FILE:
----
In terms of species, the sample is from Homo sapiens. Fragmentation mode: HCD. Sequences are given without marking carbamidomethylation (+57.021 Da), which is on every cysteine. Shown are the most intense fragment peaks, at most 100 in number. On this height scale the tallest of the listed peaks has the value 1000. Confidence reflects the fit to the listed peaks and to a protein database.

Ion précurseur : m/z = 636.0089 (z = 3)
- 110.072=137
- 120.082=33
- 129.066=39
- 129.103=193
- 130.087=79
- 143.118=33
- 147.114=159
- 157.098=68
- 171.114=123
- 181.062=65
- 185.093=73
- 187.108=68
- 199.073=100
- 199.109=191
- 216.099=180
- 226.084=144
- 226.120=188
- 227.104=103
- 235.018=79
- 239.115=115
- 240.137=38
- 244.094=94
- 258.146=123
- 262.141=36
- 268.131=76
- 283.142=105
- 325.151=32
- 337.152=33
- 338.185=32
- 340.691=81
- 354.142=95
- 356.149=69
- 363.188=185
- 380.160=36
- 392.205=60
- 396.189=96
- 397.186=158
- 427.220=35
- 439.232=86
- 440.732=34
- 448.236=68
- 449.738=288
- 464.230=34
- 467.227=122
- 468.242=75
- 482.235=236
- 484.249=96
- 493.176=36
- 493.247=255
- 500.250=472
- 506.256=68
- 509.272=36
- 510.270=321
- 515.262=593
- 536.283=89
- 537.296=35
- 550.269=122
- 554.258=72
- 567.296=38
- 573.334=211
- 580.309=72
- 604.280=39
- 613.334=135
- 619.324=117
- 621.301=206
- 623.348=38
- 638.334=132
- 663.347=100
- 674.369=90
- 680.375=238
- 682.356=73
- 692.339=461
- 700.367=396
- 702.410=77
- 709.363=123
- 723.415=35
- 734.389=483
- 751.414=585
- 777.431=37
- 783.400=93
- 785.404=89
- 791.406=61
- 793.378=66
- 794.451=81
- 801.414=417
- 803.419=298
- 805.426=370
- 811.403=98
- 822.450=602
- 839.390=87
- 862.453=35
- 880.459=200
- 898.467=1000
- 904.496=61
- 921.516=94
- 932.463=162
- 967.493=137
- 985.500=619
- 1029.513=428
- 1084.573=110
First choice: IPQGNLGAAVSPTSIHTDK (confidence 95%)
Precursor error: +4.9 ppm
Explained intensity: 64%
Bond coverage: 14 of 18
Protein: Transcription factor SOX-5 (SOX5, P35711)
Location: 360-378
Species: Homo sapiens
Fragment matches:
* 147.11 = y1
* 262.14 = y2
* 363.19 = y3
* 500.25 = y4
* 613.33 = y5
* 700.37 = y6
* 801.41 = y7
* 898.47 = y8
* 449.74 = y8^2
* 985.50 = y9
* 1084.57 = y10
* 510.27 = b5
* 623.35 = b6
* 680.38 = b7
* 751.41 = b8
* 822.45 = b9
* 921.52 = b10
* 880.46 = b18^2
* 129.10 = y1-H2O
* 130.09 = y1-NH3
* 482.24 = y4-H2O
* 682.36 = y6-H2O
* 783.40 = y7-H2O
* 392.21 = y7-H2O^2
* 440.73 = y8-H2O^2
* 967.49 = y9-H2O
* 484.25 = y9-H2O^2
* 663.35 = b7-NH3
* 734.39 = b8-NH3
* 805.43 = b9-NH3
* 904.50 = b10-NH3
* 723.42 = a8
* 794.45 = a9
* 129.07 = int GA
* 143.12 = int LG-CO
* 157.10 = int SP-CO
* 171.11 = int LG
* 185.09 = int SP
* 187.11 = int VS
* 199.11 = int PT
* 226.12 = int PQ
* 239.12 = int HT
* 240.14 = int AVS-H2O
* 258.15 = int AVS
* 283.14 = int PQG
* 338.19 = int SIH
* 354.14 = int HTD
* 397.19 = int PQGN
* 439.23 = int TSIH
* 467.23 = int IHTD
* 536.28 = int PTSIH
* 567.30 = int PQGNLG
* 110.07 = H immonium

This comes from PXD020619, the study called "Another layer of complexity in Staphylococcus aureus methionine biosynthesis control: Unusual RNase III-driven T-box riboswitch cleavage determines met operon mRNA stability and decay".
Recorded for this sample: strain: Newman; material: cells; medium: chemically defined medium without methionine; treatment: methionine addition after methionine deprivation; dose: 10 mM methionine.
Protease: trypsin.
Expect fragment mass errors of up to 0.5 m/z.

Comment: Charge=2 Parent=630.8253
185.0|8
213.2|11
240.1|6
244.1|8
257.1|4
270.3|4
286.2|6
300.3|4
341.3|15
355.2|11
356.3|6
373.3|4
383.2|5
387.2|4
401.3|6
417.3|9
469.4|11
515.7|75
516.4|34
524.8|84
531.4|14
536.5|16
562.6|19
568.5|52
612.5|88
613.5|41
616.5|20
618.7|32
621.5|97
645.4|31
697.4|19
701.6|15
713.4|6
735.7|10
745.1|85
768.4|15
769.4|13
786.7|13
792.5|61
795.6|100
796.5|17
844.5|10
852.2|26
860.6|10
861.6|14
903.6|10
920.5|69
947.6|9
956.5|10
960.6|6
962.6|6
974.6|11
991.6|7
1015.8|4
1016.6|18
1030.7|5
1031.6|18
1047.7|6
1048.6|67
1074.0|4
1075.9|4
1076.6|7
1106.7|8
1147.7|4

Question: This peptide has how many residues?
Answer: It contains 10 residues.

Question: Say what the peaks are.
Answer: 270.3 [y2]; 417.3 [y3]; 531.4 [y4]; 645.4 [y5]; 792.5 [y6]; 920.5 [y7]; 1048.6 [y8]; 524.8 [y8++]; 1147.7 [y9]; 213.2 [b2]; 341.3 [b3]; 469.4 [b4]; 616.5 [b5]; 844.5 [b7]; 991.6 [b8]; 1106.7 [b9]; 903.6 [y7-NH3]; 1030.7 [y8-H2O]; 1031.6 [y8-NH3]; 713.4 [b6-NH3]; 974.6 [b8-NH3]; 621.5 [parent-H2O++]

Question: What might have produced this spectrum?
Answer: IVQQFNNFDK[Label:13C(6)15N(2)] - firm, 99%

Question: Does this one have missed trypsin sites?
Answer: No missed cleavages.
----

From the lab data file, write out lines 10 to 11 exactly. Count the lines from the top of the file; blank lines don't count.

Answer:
- 157.098=68
- 171.114=123